As the word of God was completed so ended the generation of those who had received miraculous power. By the time the last apostle died the New Testament had been written. God's revelation was complete and perfect. No longer was there a purpose for miracles and they would thus cease as the apostle had foretold (1Cor. 13:8-10). A concluding study of miracles next week.

Those who claim to speak in tongues today cannot speak in "tongues" as was done in the New Testament times. The speaking in "tongues" of the New Testament times was not unintelligent sounds. The apostles preached the gospel to more than 3,000 people from at least fifteen different nations and "every man heard them speak in his own language" where in he was "born." When they spoke in "tongues" it was not a conglomeration of jibber-jabber or babbling, they miraculously spoke words in languages unknown to themselves which brought conviction to the hearts of those who heard. (Acts 2). Where is the person today who can speak in fifteen different languages which they have never heard or learned?

Some today claim to have the gift of prophecy. To prophesy is to "speak forth the mind and counsel of God." In other words, it is God's revelation through men orally. This miraculous gift was necessary during the time prior to the completion of the New Testament Scriptures. However, now that the Scriptures are complete there is no further need for oral revelation. The Scripture warns not to add to or take away from its teaching (Gal. 1:8-9: 2Jn. 9; Rev. 22:18). Consider this... if we have God's complete and perfect revelation in the Scriptures, what could one prophesy today? If they prophesy less than what is in the Bible they have not prophesied enough. If they prophesy more than what is in the Bible they have prophesied too much. If they speak only what is in the Bible, that is not prophesying. The miraculous gift of prophecy ceased when the New Testament was completed, written down and preserved (1Cor. 13:8-10).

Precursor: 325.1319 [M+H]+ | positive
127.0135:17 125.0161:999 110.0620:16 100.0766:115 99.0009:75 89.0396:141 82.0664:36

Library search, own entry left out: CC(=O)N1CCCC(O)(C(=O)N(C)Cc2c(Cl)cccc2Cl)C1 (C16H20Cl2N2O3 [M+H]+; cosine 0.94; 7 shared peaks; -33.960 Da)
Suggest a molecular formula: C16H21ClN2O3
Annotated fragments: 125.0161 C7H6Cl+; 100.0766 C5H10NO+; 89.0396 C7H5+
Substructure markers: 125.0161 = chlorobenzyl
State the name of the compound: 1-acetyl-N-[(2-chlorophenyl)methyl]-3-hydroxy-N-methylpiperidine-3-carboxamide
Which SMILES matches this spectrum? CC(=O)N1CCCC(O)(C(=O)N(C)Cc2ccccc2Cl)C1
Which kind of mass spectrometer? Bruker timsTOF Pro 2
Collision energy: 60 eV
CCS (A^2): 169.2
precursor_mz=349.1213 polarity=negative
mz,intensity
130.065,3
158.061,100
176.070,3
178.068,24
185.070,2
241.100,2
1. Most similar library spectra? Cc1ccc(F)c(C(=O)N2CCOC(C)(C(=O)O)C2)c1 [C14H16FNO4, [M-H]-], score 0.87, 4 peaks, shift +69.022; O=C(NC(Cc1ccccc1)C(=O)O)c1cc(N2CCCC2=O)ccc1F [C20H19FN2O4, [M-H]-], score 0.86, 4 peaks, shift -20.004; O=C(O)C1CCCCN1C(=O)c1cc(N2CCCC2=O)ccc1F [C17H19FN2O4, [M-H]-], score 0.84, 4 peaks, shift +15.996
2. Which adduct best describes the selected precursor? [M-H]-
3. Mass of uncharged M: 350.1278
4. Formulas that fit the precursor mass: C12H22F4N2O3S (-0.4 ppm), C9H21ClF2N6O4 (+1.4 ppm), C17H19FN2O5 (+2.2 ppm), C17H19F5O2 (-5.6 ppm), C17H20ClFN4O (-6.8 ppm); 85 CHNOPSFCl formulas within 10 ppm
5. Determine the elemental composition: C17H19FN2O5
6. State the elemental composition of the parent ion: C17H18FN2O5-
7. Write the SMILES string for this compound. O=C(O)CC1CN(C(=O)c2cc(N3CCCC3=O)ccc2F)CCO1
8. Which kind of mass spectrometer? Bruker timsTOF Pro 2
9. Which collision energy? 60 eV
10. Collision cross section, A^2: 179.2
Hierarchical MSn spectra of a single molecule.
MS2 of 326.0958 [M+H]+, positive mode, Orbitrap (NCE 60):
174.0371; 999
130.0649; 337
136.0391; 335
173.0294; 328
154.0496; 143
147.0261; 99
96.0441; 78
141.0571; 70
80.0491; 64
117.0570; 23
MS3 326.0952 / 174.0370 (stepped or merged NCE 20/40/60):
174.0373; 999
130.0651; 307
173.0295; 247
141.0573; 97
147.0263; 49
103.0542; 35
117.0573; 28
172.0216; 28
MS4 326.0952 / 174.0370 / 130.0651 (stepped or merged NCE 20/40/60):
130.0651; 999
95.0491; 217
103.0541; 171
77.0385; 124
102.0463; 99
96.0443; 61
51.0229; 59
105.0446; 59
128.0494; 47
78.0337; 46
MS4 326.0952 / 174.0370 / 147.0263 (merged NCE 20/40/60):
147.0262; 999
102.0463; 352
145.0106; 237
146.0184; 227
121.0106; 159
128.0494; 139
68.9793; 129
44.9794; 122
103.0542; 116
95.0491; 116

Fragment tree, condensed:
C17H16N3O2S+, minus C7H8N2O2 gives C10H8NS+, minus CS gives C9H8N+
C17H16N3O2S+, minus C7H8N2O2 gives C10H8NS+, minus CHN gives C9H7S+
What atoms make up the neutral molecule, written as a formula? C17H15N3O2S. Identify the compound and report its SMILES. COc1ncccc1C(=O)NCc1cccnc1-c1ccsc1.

A favorite proof text resorted to by the advocates of modern miracles is Mk. 16:17-18 "And these signs will follow those who believe: In My name they will cast out demons; they will speak with new tongues; they will take up serpents; and if they drink anything deadly, it will by no means hurt them; they will lay hands on the sick, and they will recover." The fact is this passage is simply further proof that miracles have ceased. Jesus made this statement to His apostles just before His ascension. Mark goes on to state, "And they went out and preached everywhere, the Lord working with them and confirming the word through the accompanying signs" (Mk. 16:20; cf. Heb. 2:3,4). There are many who claim to speak in tongues and to prophesy, but where are those who can "pick up serpents" and "drink anything deadly" and not be hurt? Where are those who can " lay hands on the sick" and see them instantaneously recover as those in New Testament times? Who like the apostles will raise someone from the dead?

God is at work today. His hand can be seen in the creation around us. His work of providence can be seen in answered prayers. His work in conversion through His powerful Word can be seen in the lives of Christians. Miracles however, have ceased, having served the purpose for which they were intended.